Of those surveyed, 35 per cent said the transition period should remain as currently agreed, 8 per cent believed it should be shortened, and 40 per cent think an extension is necessary.
Downing Street has insisted that an extension would “prolong business uncertainty”.
The Centre for Brexit Policy was founded by former Conservative Cabinet minister Owen Paterson and John Longworth, the former director-general of the British Chambers of Commerce.
In its report, the think tank warns that a two-year delay to Brexit resulting from another 12 month extension would cost the UK up to £378bn.
The figure is based on the UK continuing to pay £11bn a year to Brussels, a loss of an estimated £132bn in free trade agreements with non-EU countries, and £176bn that could be realised by adopting better regulation.
Writing for The Telegraph, Mr Paterson said he hoped the findings would “re-energise” Mr Johnson’s commitment to end the transition period on Dec 31.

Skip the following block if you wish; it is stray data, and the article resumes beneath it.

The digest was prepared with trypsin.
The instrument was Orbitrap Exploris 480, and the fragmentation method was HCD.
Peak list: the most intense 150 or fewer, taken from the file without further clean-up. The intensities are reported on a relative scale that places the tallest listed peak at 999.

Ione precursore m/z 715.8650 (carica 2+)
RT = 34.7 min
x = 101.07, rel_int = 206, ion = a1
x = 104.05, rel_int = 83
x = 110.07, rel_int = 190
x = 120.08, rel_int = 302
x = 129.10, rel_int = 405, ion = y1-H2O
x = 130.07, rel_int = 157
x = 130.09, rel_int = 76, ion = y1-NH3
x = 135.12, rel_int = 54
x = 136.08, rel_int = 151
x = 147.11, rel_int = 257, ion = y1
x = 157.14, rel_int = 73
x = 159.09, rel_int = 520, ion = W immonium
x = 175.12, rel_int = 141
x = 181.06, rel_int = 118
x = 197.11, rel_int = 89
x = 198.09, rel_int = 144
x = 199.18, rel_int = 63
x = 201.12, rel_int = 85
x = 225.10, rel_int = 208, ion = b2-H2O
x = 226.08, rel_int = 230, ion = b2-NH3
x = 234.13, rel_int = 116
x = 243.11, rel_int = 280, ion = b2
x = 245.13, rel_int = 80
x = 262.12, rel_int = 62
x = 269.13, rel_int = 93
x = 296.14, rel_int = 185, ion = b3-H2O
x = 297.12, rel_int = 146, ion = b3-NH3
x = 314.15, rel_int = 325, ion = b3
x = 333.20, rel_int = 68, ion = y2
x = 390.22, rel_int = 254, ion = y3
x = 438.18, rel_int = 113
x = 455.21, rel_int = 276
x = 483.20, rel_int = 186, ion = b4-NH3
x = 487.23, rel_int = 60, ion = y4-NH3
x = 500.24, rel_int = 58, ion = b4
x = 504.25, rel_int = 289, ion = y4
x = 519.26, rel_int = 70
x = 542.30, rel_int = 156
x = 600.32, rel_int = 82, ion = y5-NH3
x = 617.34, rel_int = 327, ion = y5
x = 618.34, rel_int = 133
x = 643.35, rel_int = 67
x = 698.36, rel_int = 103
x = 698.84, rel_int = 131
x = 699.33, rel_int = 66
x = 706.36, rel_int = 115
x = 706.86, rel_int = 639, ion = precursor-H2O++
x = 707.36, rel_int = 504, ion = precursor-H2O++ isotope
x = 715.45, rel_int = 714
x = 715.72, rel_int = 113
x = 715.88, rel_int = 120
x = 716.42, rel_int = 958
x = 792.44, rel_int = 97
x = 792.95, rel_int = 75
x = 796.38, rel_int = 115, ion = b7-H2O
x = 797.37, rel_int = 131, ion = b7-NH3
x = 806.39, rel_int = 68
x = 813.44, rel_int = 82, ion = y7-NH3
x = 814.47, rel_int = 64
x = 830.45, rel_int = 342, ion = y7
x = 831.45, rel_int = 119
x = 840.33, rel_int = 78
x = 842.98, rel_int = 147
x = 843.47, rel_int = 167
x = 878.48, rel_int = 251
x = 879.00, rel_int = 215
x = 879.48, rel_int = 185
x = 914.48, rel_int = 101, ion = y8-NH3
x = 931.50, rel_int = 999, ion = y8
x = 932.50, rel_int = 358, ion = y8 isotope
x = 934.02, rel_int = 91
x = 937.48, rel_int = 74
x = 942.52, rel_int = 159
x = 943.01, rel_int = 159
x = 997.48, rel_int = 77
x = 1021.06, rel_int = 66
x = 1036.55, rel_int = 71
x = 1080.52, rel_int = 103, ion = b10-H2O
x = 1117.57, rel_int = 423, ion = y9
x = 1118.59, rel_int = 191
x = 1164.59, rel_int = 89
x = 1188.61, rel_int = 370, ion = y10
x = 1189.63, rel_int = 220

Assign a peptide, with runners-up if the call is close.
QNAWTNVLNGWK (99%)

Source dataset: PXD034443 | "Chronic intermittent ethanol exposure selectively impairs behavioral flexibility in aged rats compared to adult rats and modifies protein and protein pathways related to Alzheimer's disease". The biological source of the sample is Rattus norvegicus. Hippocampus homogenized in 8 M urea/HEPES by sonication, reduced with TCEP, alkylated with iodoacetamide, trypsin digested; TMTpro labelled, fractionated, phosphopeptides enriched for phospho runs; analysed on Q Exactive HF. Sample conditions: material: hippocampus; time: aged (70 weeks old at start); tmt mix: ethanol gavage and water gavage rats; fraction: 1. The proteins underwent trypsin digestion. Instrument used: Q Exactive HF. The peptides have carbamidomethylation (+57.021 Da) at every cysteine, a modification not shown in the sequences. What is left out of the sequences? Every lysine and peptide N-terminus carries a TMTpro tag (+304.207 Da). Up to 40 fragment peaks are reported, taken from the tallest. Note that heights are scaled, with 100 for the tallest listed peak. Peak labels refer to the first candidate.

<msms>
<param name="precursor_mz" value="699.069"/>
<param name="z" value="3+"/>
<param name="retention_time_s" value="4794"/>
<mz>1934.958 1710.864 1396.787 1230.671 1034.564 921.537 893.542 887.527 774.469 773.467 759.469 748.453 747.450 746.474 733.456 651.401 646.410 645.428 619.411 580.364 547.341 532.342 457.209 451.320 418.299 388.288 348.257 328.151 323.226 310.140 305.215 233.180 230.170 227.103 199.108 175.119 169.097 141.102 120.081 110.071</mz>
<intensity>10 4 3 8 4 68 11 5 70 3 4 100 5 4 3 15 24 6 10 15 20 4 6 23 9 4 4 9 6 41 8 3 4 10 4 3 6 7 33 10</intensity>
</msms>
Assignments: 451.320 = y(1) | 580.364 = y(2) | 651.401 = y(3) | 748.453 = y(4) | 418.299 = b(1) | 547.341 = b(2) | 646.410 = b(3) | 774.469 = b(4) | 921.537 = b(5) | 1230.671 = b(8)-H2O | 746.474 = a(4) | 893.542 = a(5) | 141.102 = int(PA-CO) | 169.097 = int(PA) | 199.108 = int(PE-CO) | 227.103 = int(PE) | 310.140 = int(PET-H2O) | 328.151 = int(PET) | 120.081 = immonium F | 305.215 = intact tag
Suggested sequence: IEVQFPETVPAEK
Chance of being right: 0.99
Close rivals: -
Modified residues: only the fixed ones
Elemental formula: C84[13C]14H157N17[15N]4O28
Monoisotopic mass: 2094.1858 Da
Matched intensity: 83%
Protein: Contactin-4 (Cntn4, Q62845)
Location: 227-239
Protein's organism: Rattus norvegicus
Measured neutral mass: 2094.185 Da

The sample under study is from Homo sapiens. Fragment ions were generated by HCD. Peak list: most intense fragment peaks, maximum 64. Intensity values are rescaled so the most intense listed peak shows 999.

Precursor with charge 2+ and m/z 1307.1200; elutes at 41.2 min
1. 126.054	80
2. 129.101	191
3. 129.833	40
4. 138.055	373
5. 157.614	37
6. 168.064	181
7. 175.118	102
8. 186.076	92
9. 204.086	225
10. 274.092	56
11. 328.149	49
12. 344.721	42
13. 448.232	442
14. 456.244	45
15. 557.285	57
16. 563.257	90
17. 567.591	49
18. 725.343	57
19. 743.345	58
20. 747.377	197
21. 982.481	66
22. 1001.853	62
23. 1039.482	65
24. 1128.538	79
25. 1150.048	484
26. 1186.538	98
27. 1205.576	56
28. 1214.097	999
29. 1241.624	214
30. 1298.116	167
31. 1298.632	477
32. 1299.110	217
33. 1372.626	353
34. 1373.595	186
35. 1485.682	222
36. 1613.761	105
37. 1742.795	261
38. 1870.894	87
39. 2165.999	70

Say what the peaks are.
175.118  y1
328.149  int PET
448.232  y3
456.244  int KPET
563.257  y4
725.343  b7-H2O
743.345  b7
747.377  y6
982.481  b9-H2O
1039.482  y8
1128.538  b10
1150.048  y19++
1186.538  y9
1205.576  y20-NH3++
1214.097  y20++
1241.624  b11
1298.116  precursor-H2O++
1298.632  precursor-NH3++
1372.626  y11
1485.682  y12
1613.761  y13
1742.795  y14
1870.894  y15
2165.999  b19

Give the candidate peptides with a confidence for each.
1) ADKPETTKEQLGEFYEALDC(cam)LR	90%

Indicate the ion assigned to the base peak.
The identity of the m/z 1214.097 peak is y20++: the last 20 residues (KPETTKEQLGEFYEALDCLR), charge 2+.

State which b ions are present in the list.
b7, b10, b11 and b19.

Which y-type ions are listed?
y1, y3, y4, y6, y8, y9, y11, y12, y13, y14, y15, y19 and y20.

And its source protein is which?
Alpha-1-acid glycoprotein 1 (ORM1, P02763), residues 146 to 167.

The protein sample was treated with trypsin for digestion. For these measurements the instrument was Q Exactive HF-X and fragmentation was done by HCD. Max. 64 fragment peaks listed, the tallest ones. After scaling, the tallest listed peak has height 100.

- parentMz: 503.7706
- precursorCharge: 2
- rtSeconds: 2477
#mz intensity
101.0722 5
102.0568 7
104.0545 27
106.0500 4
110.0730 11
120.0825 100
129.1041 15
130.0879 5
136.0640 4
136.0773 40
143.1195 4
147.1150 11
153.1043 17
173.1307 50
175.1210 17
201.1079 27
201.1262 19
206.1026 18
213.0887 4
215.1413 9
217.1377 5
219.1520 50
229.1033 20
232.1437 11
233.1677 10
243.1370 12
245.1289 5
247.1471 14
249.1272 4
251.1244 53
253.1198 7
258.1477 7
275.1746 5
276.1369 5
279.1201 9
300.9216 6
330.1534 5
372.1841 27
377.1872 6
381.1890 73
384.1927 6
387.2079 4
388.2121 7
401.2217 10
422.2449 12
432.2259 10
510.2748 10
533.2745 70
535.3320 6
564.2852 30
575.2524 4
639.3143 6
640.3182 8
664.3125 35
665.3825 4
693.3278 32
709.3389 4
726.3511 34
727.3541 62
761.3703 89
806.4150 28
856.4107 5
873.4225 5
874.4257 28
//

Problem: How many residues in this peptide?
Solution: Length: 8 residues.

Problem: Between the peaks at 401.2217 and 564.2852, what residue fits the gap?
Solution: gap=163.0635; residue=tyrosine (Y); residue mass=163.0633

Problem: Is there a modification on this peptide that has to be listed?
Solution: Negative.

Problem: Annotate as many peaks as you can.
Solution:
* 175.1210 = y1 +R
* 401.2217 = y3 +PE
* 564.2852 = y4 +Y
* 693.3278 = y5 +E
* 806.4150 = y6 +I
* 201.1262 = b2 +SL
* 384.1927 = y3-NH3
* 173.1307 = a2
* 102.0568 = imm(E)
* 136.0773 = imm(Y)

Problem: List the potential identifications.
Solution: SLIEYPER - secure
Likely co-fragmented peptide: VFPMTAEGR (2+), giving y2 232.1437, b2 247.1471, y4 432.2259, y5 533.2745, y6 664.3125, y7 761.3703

Mr Longworth warned that “the combination of these eye-watering costs and continued subservience to EU rules would wreck any chance we have of restoring our fortunes as a nation as the pandemic subsides.”
With the UK unable to strike trade deals with countries such as the US and Japan while in transition, the report assumes that a potential 3 per cent annual boost to GDP from these arrangements would be lost.
It places the potential benefit of diverging from EU rules at 4 per cent of GDP, or £88bn annually, citing three studies, including one led by the pro-Brexit economist Professor Patrick Minford.
On Friday, David Frost, the UK’s Brexit negotiator, warned that “very little progress” had been made in last week’s negotiations and called on Brussels to drop its demands “level playing field” guarantees on tax, labour rights, state aid and the environment, and status quo access to UK fishing waters under “existing conditions”. Mr Barnier accused Britain of failing to understand the consequences of Brexit.